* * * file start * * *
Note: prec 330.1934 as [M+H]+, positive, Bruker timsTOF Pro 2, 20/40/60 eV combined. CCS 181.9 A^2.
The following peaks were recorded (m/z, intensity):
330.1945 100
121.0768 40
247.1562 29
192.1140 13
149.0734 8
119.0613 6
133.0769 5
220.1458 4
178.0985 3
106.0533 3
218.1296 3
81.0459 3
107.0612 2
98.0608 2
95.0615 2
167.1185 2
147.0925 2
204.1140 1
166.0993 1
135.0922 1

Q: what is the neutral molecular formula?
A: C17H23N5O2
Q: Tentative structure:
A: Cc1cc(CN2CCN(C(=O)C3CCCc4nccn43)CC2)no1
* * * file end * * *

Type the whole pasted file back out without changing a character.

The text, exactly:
Note: prec 330.1934 as [M+H]+, positive, Bruker timsTOF Pro 2, 20/40/60 eV combined. CCS 181.9 A^2.
The following peaks were recorded (m/z, intensity):
330.1945 100
121.0768 40
247.1562 29
192.1140 13
149.0734 8
119.0613 6
133.0769 5
220.1458 4
178.0985 3
106.0533 3
218.1296 3
81.0459 3
107.0612 2
98.0608 2
95.0615 2
167.1185 2
147.0925 2
204.1140 1
166.0993 1
135.0922 1

Q: what is the neutral molecular formula?
A: C17H23N5O2
Q: Tentative structure:
A: Cc1cc(CN2CCN(C(=O)C3CCCc4nccn43)CC2)no1